How did COVID-19 impact market demand for musical instruments?
After seeing how COVID-19 impacted the instrument with the highest demand, Pattern next wanted to see if other instruments experienced similar trends. First, it took demand for the months of March and April 2020 and compared them to the same months in 2019 to see which instruments got the biggest “quarantine bumps.” According to Pattern analysis, the ukulele was by far the most popular early quarantine musical instrument. Demand in March and April last year was 66 percent higher than in 2019. “A cheap, fun, and comparatively simple instrument, its pandemic popularity is no surprise,” stated Pattern.
The guitar got the next largest boost, followed by the piano, and then far more surprisingly, the harp got the fourth largest early-pandemic boost. Not all instruments in its analysis had a better March and April in 2020 than in 2019, though. Trombones and violas both saw demand drop by 27 percent in those months. Trumpets and saxophones also saw demand dip in that timeframe. But, as it saw in the monthly year-over-year chart for guitars, the early-pandemic bump only tells part of the story. So, Pattern next compared total demand for all of 2020 to total demand for all of 2019 to determine the longer-term impact of COVID-19 on each instrument.
Most of the instruments in Pattern’s analysis experienced an early-pandemic bump, but others experienced a decline. Guitars, pianos (and keyboards), ukuleles, harps, and drums all experienced more demand in 2020 than in 2019, but the rest of the instruments in Pattern’s analysis saw demand fall last year. A possible explanation is that instruments well-suited for self-teaching at home did well in 2020, but those more associated with traditional in-school learning environments (like high-school band class, etc.) suffered long-term, stated Pattern.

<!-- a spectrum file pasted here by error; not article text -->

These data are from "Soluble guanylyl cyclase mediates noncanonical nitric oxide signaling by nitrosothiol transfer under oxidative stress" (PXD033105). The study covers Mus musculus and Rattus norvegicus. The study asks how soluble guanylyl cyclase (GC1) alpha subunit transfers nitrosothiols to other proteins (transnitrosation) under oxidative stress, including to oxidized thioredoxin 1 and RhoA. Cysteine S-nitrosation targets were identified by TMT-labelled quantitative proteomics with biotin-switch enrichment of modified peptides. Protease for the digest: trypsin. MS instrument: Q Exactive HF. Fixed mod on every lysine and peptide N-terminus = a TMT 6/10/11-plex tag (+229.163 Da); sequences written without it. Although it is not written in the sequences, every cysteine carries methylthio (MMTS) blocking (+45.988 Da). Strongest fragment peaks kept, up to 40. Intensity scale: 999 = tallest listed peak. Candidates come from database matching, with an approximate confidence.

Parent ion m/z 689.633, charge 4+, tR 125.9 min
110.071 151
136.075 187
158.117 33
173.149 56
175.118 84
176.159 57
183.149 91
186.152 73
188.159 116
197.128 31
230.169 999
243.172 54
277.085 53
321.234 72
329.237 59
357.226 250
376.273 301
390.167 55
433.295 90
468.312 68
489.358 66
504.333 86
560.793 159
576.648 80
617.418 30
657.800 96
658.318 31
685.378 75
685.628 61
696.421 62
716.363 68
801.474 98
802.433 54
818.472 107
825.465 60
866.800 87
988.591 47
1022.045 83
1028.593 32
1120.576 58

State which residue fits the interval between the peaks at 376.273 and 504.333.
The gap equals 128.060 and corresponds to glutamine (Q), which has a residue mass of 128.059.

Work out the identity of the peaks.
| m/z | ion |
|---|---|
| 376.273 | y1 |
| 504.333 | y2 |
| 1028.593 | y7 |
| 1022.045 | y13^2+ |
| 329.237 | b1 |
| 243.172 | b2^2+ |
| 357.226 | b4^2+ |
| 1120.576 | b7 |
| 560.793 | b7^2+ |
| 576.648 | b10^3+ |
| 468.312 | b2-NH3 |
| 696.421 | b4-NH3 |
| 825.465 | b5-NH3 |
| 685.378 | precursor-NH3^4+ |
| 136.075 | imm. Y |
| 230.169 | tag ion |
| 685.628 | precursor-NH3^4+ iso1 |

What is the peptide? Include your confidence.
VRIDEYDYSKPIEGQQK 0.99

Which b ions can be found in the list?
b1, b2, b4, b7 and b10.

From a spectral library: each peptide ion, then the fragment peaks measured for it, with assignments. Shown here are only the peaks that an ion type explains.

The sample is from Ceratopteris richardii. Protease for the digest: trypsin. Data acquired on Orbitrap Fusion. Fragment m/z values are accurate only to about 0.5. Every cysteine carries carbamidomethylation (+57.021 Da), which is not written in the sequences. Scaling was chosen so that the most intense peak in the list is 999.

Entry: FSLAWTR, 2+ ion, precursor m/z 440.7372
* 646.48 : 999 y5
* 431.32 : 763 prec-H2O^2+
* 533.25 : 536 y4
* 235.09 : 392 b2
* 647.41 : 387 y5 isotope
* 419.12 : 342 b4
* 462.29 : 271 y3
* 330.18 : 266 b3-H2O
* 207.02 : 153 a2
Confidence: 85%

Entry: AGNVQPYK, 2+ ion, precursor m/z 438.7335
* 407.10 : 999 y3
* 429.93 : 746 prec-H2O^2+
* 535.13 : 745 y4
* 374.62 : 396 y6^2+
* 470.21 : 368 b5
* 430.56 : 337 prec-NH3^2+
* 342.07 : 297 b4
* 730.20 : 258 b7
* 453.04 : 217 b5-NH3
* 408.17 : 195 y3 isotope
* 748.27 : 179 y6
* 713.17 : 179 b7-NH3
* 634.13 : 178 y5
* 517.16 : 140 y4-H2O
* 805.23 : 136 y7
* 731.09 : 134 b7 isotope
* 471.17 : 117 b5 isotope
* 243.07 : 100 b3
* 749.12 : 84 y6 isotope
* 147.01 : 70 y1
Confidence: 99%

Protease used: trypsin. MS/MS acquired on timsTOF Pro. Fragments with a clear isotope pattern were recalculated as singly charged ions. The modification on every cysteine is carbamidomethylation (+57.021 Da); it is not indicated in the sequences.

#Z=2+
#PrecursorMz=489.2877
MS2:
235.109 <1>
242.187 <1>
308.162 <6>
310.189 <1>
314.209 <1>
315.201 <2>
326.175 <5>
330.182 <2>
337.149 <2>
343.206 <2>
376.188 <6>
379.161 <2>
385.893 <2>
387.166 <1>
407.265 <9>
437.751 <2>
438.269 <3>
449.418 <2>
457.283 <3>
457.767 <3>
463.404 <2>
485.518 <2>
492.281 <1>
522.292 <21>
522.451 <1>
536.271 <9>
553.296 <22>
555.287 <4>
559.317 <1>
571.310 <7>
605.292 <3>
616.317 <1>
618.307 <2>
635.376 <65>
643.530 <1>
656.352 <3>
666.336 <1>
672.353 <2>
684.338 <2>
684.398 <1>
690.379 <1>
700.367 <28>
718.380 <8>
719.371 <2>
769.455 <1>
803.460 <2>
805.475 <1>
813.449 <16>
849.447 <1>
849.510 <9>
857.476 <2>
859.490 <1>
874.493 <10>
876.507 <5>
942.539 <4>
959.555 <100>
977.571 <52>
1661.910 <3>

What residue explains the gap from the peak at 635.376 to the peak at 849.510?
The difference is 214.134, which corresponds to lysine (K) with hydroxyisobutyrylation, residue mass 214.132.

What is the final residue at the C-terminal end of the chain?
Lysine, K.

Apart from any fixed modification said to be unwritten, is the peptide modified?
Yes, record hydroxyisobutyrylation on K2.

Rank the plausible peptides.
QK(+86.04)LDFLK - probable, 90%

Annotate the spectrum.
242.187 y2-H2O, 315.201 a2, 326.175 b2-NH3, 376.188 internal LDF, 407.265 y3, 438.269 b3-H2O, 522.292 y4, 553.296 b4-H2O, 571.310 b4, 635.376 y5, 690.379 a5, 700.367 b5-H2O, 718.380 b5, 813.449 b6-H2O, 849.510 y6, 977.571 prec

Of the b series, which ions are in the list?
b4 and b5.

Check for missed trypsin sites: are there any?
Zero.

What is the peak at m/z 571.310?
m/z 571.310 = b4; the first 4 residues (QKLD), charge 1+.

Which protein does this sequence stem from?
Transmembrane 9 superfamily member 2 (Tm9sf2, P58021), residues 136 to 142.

For an even clearer picture, let’s take a look at the monthly year-over-year comparison for some of the most impacted instruments. First, here are the instruments who saw the biggest increase in demand: Each instrument started the year strong before seeing demand surge in April. Demand for pianos and guitars remained slightly above 2019’s through the end of the year, while drum and ukulele demand settled to just under 2019. Here’s how 2020 looked for the instruments that experienced the biggest decreases in demand: 2020 started strong for these instruments as well, but their demand plummeted in April and never really recovered. The lack of an early pandemic bump makes sense as someone’s far more likely to decide to teach themself how to play the guitar while on lockdown than they would the trombone. The lack of any recovery and the dip in August during the back-to-school shopping season, meanwhile, lends further evidence to our theory that distance learning has had a severe impact on demand for specialized musical instruments.
How did COVID-19 impact market demand for musical accessories?
To close out its analysis, Pattern examined data for musical accessories. Here’s what it found: Strings and tuning supplies both experienced a modest increase in demand in the early days of the pandemic shutdown, but both pale in comparison to the run on rosin. Demand for rosin shot up by 79 percent in April 2020 compared to April 2019 and increased even higher to a 91 percent increase in May. It appears that string musicians felt adequately stocked up by the summer, though, as demand fell to normal levels for the rest of the year. Drumsticks, meanwhile, saw demand fall from above 2019 levels early in the pandemic and never recovered.
A lesson for brands
Musical instruments are popular year-round, but Pattern’s analysis shows that COVID-19 has impacted some types of instruments far differently than others. Understanding the factors that influence consumer behavior can help brands better understand how to forecast demand for their products on online marketplaces, and even inform product design and marketing strategy. “For example, we may see demand for certain types of instruments quickly rebound as schools begin to resume in-person learning, while other types of instruments may see demand decline after 2020’s surges,” Pattern concluded.